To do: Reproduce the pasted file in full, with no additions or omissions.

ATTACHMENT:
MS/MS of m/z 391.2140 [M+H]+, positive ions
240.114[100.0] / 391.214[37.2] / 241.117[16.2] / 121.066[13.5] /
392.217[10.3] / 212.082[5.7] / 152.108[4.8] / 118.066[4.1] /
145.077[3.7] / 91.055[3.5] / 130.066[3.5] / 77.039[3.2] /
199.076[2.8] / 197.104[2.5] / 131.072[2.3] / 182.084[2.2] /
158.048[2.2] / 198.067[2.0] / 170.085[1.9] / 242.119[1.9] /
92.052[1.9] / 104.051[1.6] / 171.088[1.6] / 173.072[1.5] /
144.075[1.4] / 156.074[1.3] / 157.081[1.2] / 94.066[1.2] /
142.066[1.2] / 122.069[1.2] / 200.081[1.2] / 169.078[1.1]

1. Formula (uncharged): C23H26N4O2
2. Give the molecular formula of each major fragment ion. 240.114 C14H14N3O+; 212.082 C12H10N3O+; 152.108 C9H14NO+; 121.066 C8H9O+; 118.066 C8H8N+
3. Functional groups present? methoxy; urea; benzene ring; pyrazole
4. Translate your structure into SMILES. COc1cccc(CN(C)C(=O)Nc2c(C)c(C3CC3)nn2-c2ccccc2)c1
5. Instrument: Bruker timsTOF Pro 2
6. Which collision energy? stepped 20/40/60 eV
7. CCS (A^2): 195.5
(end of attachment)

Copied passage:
MS/MS of m/z 391.2140 [M+H]+, positive ions
240.114[100.0] / 391.214[37.2] / 241.117[16.2] / 121.066[13.5] /
392.217[10.3] / 212.082[5.7] / 152.108[4.8] / 118.066[4.1] /
145.077[3.7] / 91.055[3.5] / 130.066[3.5] / 77.039[3.2] /
199.076[2.8] / 197.104[2.5] / 131.072[2.3] / 182.084[2.2] /
158.048[2.2] / 198.067[2.0] / 170.085[1.9] / 242.119[1.9] /
92.052[1.9] / 104.051[1.6] / 171.088[1.6] / 173.072[1.5] /
144.075[1.4] / 156.074[1.3] / 157.081[1.2] / 94.066[1.2] /
142.066[1.2] / 122.069[1.2] / 200.081[1.2] / 169.078[1.1]

1. Formula (uncharged): C23H26N4O2
2. Give the molecular formula of each major fragment ion. 240.114 C14H14N3O+; 212.082 C12H10N3O+; 152.108 C9H14NO+; 121.066 C8H9O+; 118.066 C8H8N+
3. Functional groups present? methoxy; urea; benzene ring; pyrazole
4. Translate your structure into SMILES. COc1cccc(CN(C)C(=O)Nc2c(C)c(C3CC3)nn2-c2ccccc2)c1
5. Instrument: Bruker timsTOF Pro 2
6. Which collision energy? stepped 20/40/60 eV
7. CCS (A^2): 195.5